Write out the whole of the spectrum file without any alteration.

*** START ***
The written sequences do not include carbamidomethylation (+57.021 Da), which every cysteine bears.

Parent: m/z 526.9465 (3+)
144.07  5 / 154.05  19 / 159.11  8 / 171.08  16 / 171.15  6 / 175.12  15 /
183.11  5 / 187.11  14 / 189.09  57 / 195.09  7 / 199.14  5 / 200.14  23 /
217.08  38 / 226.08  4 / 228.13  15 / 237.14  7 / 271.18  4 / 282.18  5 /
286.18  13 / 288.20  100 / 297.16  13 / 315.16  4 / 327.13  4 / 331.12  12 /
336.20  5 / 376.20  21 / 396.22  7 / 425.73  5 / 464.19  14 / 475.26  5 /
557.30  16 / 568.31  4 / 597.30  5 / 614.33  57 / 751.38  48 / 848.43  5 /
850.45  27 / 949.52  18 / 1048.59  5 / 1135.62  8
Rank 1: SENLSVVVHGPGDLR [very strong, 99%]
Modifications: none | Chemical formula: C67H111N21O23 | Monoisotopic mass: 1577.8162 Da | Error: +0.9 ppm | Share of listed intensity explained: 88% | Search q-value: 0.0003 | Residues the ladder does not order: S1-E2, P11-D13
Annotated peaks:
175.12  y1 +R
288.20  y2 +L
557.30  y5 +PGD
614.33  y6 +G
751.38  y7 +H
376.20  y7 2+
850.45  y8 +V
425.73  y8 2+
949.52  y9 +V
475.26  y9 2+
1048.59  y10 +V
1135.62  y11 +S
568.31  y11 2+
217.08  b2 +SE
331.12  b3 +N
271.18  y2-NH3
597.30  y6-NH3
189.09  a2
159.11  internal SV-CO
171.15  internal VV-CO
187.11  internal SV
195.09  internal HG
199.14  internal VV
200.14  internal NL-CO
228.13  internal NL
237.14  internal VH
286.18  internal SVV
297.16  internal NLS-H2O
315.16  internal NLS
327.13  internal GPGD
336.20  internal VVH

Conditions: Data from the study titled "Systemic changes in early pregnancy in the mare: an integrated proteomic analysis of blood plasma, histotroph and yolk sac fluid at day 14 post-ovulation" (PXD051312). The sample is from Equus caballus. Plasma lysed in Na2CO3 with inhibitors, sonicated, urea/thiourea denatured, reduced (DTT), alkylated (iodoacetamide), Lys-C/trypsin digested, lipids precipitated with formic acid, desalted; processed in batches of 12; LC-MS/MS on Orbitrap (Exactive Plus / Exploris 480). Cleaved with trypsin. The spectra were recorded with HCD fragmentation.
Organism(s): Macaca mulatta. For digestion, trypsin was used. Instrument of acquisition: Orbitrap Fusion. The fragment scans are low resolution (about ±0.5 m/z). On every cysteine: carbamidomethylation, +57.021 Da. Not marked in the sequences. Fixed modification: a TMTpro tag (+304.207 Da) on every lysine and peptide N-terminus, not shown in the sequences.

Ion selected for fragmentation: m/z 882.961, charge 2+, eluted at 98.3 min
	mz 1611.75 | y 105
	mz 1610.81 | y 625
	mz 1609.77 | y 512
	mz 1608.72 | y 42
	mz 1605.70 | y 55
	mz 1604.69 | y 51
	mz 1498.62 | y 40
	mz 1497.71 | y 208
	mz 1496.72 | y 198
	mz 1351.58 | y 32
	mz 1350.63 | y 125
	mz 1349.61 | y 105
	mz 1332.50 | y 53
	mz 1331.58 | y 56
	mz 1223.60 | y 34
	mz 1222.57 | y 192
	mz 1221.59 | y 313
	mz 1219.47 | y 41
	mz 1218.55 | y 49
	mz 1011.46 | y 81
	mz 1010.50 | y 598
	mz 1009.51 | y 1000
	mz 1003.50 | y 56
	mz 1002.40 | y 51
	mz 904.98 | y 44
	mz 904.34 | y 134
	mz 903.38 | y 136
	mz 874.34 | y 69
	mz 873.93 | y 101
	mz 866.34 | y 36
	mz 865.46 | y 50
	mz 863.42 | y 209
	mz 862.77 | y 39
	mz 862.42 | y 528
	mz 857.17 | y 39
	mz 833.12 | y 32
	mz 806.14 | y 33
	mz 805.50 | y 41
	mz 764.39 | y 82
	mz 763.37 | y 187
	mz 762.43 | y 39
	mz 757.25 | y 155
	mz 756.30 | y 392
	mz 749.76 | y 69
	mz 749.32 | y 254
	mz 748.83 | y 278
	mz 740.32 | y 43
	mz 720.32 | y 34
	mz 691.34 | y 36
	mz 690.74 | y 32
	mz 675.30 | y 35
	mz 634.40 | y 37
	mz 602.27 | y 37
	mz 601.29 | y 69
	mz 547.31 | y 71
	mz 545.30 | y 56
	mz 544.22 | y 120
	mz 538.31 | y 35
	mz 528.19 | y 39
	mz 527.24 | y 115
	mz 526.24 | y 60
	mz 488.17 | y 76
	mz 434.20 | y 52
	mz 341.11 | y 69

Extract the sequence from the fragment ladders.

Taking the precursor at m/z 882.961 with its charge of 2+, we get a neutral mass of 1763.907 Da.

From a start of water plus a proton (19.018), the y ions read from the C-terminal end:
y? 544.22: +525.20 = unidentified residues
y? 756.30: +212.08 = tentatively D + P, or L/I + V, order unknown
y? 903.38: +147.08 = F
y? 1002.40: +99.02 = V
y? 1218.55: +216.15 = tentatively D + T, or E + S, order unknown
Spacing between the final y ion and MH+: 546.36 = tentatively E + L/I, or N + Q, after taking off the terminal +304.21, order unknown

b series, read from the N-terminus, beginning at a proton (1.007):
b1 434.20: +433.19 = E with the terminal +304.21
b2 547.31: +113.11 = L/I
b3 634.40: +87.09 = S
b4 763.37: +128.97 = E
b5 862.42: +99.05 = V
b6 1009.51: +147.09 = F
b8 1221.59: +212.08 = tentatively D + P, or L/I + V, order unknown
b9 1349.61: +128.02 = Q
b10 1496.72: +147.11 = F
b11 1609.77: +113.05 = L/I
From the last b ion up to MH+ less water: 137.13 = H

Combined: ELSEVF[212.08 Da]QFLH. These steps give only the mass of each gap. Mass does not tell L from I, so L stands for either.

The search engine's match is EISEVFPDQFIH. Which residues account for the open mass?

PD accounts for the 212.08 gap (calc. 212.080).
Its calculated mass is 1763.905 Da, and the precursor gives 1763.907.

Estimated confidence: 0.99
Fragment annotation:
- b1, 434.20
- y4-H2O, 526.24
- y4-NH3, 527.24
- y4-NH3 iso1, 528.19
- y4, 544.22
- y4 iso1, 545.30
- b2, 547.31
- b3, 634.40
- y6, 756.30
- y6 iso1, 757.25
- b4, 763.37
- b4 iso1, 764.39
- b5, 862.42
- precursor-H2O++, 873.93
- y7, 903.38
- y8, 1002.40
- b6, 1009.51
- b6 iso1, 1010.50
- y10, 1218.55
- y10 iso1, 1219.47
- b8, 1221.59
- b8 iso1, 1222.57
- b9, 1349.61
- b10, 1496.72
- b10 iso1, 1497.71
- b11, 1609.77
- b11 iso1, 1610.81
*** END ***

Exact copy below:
The written sequences do not include carbamidomethylation (+57.021 Da), which every cysteine bears.

Parent: m/z 526.9465 (3+)
144.07  5 / 154.05  19 / 159.11  8 / 171.08  16 / 171.15  6 / 175.12  15 /
183.11  5 / 187.11  14 / 189.09  57 / 195.09  7 / 199.14  5 / 200.14  23 /
217.08  38 / 226.08  4 / 228.13  15 / 237.14  7 / 271.18  4 / 282.18  5 /
286.18  13 / 288.20  100 / 297.16  13 / 315.16  4 / 327.13  4 / 331.12  12 /
336.20  5 / 376.20  21 / 396.22  7 / 425.73  5 / 464.19  14 / 475.26  5 /
557.30  16 / 568.31  4 / 597.30  5 / 614.33  57 / 751.38  48 / 848.43  5 /
850.45  27 / 949.52  18 / 1048.59  5 / 1135.62  8
Rank 1: SENLSVVVHGPGDLR [very strong, 99%]
Modifications: none | Chemical formula: C67H111N21O23 | Monoisotopic mass: 1577.8162 Da | Error: +0.9 ppm | Share of listed intensity explained: 88% | Search q-value: 0.0003 | Residues the ladder does not order: S1-E2, P11-D13
Annotated peaks:
175.12  y1 +R
288.20  y2 +L
557.30  y5 +PGD
614.33  y6 +G
751.38  y7 +H
376.20  y7 2+
850.45  y8 +V
425.73  y8 2+
949.52  y9 +V
475.26  y9 2+
1048.59  y10 +V
1135.62  y11 +S
568.31  y11 2+
217.08  b2 +SE
331.12  b3 +N
271.18  y2-NH3
597.30  y6-NH3
189.09  a2
159.11  internal SV-CO
171.15  internal VV-CO
187.11  internal SV
195.09  internal HG
199.14  internal VV
200.14  internal NL-CO
228.13  internal NL
237.14  internal VH
286.18  internal SVV
297.16  internal NLS-H2O
315.16  internal NLS
327.13  internal GPGD
336.20  internal VVH

Conditions: Data from the study titled "Systemic changes in early pregnancy in the mare: an integrated proteomic analysis of blood plasma, histotroph and yolk sac fluid at day 14 post-ovulation" (PXD051312). The sample is from Equus caballus. Plasma lysed in Na2CO3 with inhibitors, sonicated, urea/thiourea denatured, reduced (DTT), alkylated (iodoacetamide), Lys-C/trypsin digested, lipids precipitated with formic acid, desalted; processed in batches of 12; LC-MS/MS on Orbitrap (Exactive Plus / Exploris 480). Cleaved with trypsin. The spectra were recorded with HCD fragmentation.
Organism(s): Macaca mulatta. For digestion, trypsin was used. Instrument of acquisition: Orbitrap Fusion. The fragment scans are low resolution (about ±0.5 m/z). On every cysteine: carbamidomethylation, +57.021 Da. Not marked in the sequences. Fixed modification: a TMTpro tag (+304.207 Da) on every lysine and peptide N-terminus, not shown in the sequences.

Ion selected for fragmentation: m/z 882.961, charge 2+, eluted at 98.3 min
	mz 1611.75 | y 105
	mz 1610.81 | y 625
	mz 1609.77 | y 512
	mz 1608.72 | y 42
	mz 1605.70 | y 55
	mz 1604.69 | y 51
	mz 1498.62 | y 40
	mz 1497.71 | y 208
	mz 1496.72 | y 198
	mz 1351.58 | y 32
	mz 1350.63 | y 125
	mz 1349.61 | y 105
	mz 1332.50 | y 53
	mz 1331.58 | y 56
	mz 1223.60 | y 34
	mz 1222.57 | y 192
	mz 1221.59 | y 313
	mz 1219.47 | y 41
	mz 1218.55 | y 49
	mz 1011.46 | y 81
	mz 1010.50 | y 598
	mz 1009.51 | y 1000
	mz 1003.50 | y 56
	mz 1002.40 | y 51
	mz 904.98 | y 44
	mz 904.34 | y 134
	mz 903.38 | y 136
	mz 874.34 | y 69
	mz 873.93 | y 101
	mz 866.34 | y 36
	mz 865.46 | y 50
	mz 863.42 | y 209
	mz 862.77 | y 39
	mz 862.42 | y 528
	mz 857.17 | y 39
	mz 833.12 | y 32
	mz 806.14 | y 33
	mz 805.50 | y 41
	mz 764.39 | y 82
	mz 763.37 | y 187
	mz 762.43 | y 39
	mz 757.25 | y 155
	mz 756.30 | y 392
	mz 749.76 | y 69
	mz 749.32 | y 254
	mz 748.83 | y 278
	mz 740.32 | y 43
	mz 720.32 | y 34
	mz 691.34 | y 36
	mz 690.74 | y 32
	mz 675.30 | y 35
	mz 634.40 | y 37
	mz 602.27 | y 37
	mz 601.29 | y 69
	mz 547.31 | y 71
	mz 545.30 | y 56
	mz 544.22 | y 120
	mz 538.31 | y 35
	mz 528.19 | y 39
	mz 527.24 | y 115
	mz 526.24 | y 60
	mz 488.17 | y 76
	mz 434.20 | y 52
	mz 341.11 | y 69

Extract the sequence from the fragment ladders.

Taking the precursor at m/z 882.961 with its charge of 2+, we get a neutral mass of 1763.907 Da.

From a start of water plus a proton (19.018), the y ions read from the C-terminal end:
y? 544.22: +525.20 = unidentified residues
y? 756.30: +212.08 = tentatively D + P, or L/I + V, order unknown
y? 903.38: +147.08 = F
y? 1002.40: +99.02 = V
y? 1218.55: +216.15 = tentatively D + T, or E + S, order unknown
Spacing between the final y ion and MH+: 546.36 = tentatively E + L/I, or N + Q, after taking off the terminal +304.21, order unknown

b series, read from the N-terminus, beginning at a proton (1.007):
b1 434.20: +433.19 = E with the terminal +304.21
b2 547.31: +113.11 = L/I
b3 634.40: +87.09 = S
b4 763.37: +128.97 = E
b5 862.42: +99.05 = V
b6 1009.51: +147.09 = F
b8 1221.59: +212.08 = tentatively D + P, or L/I + V, order unknown
b9 1349.61: +128.02 = Q
b10 1496.72: +147.11 = F
b11 1609.77: +113.05 = L/I
From the last b ion up to MH+ less water: 137.13 = H

Combined: ELSEVF[212.08 Da]QFLH. These steps give only the mass of each gap. Mass does not tell L from I, so L stands for either.

The search engine's match is EISEVFPDQFIH. Which residues account for the open mass?

PD accounts for the 212.08 gap (calc. 212.080).
Its calculated mass is 1763.905 Da, and the precursor gives 1763.907.

Estimated confidence: 0.99
Fragment annotation:
- b1, 434.20
- y4-H2O, 526.24
- y4-NH3, 527.24
- y4-NH3 iso1, 528.19
- y4, 544.22
- y4 iso1, 545.30
- b2, 547.31
- b3, 634.40
- y6, 756.30
- y6 iso1, 757.25
- b4, 763.37
- b4 iso1, 764.39
- b5, 862.42
- precursor-H2O++, 873.93
- y7, 903.38
- y8, 1002.40
- b6, 1009.51
- b6 iso1, 1010.50
- y10, 1218.55
- y10 iso1, 1219.47
- b8, 1221.59
- b8 iso1, 1222.57
- b9, 1349.61
- b10, 1496.72
- b10 iso1, 1497.71
- b11, 1609.77
- b11 iso1, 1610.81